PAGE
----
Sugar Could Contribute More to High Blood Pressure than Salt
Sugar has been the subject of bad health for decades. Many people will, without hesitating, link excessive sugar with weight gain and tooth decay. For a long time it been a proven medical fact that an excessive amount of sugar is unhealthy, but now research is suggesting too much of the sweet stuff is bad for us in other ways, including being linked to high blood pressure and hypertension.
Evidence published this week in Open Heart, an online journal dedicated to research in all areas of cardiovascular medicine, suggests it is sugar, more than salt, which contributes to high blood pressure. It reports basic science, population studies and clinical trials now show added sugars are likely to have a greater role than salt in causing high blood pressure, heart disease and strokes.
“Dietary approaches to lower high blood pressure have historically focused on cutting salt intake. But the potential benefits of this approach are debatable, the report says. “Sugar may be much more meaningfully related to blood pressure than sodium (salt).”
Despite any sudden fears of sugar you may have, it is important to remember we need sugar for good health. The World Sugar Research Organisation says, sugar is an “important source of food energy.” It is important for the cells in our body to function. Without it, our bodies would cease to function properly.
Scientists often divide sugars into two groups: intrinsic and extrinsic. The European Food Information Council explains that intrinsic sugars are those that are naturally within the cellular structure of food and are mainly found in fruits and vegetables. Extrinsic sugars are those which are free in food or added to it. Extrinsic sugars are further divided into milk sugars (lactose) and NMEs (non-milk extrinsic sugars). NMEs includes table sugar, honey, glucose syrups and fruit juices.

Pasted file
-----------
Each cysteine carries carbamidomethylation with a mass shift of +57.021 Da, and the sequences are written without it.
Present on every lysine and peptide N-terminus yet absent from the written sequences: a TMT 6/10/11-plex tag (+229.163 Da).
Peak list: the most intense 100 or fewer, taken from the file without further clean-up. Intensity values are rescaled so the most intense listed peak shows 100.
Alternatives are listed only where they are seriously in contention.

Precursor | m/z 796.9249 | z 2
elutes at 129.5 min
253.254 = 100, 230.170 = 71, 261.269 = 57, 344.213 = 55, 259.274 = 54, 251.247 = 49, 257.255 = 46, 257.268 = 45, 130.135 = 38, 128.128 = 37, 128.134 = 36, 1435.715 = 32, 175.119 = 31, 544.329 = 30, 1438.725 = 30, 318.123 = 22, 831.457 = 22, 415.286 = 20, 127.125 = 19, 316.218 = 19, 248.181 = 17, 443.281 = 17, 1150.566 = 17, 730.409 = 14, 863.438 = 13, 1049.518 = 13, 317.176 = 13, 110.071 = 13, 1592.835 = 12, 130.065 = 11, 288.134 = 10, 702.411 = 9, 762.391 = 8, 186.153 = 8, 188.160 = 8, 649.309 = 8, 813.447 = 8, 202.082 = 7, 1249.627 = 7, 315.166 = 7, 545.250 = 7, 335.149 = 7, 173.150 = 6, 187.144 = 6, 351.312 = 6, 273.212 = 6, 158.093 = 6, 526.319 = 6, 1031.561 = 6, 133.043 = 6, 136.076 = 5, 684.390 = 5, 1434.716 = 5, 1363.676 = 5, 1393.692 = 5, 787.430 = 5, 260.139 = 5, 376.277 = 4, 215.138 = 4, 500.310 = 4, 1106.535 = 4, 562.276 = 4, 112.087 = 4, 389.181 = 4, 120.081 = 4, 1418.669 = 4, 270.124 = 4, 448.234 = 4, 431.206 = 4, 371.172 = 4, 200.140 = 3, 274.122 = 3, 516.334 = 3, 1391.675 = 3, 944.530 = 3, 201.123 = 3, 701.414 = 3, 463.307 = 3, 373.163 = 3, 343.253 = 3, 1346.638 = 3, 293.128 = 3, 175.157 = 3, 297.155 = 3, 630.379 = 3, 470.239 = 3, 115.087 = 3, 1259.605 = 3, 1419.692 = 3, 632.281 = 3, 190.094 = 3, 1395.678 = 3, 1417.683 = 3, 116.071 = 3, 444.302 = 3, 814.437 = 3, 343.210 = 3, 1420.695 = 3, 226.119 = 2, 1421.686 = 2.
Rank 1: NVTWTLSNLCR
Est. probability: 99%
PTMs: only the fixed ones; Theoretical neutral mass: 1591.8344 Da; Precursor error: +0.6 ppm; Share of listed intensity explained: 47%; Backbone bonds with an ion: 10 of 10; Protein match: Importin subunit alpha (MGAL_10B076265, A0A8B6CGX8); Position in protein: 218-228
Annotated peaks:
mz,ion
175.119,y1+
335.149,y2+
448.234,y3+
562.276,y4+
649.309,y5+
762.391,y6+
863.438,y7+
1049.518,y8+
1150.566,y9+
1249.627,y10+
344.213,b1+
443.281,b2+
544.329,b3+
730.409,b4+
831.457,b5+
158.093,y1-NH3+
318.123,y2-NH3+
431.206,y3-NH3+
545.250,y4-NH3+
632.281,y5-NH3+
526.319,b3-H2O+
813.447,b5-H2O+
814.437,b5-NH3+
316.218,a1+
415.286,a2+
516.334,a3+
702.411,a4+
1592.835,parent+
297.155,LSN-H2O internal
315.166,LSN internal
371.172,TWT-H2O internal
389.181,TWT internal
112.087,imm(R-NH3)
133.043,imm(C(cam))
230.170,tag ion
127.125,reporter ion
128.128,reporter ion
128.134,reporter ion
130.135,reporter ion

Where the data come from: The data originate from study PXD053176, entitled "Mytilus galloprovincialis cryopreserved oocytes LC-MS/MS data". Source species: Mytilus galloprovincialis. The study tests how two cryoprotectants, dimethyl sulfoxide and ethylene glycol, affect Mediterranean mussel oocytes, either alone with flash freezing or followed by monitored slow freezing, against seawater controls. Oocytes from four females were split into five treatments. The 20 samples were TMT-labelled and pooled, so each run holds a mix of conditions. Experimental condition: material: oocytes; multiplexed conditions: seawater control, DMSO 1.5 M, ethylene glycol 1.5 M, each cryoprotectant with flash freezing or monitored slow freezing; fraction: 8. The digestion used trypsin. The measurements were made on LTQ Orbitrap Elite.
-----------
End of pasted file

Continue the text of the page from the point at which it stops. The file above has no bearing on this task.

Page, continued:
Besides causing teeth decay, excess extrinsic sugar can also be responsible for excessive inflammation of the body organs, including the kidneys, advance cellular aging, and neuronal defects which can affect memory. More commonly, eating foods containing extrinsic sugars can contribute to you becoming overweight. This can increase the risk of developing health conditions, such heart disease and type-2 diabetes.
How Much Sugar Per Day?
The recommended daily amount of sugar in the UK is for no more than 11% of a person’s daily food calories to come from added sugars. This works out at about 50g of sugar for a woman and 70g for a man, depending on how active they are.
However, the government’s 2014 National Diet and Nutrition Survey, showed the recommended daily sugar intake of 11% was being exceeded by many people of different age groups. The good news is that this did not include the over 50s, with the majority of the age group only just nudging over the recommended 11% levels.
Earlier this year, UK government scientists halved the recommended amount, with the World Health Organisation (WHO) saying people should not exceed more than 5% of their daily calories from the sweet stuff.
Controlling Your Sugar Intake
It is important to make sure we get natural intrinsic sugars into our diet, but, like extrinsic sugars, they should be controlled. So try not to eat a lot of fruit each day to keep a balance of this sugar in your diet.
To control your daily levels of the sweet stuff it is best to avoid extrinsic sugars as best you can. Don’t make eating cakes, chocolates, biscuits and sweets a regular habit, just enjoy them as an occasional treat. Such indulgences can be tempting, especially at this time of year, with the traditional Christmas desserts and chocolate treats filling the supermarket shelves, so try not make them available in the home. That way you can avoid any temptation.